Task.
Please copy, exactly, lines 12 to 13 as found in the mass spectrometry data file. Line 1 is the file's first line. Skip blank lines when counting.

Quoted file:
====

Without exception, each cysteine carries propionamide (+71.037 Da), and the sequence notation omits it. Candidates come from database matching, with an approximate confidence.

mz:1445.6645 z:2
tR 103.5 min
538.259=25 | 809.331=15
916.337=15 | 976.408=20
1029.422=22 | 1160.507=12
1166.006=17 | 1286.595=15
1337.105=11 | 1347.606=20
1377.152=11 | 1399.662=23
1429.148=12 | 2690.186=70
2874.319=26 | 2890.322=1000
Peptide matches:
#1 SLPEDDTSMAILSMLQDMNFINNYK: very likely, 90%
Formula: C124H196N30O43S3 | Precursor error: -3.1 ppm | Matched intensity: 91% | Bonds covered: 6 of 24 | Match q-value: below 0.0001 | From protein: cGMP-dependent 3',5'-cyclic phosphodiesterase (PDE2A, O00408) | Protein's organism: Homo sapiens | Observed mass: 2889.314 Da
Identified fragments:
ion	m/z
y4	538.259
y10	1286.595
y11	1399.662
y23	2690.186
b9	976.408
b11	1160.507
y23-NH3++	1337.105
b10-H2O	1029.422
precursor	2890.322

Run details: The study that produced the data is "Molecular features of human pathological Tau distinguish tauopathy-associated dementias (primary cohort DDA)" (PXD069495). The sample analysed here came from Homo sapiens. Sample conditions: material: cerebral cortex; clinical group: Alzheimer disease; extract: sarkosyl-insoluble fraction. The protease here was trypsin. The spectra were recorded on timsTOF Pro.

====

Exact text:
Peptide matches:
#1 SLPEDDTSMAILSMLQDMNFINNYK: very likely, 90%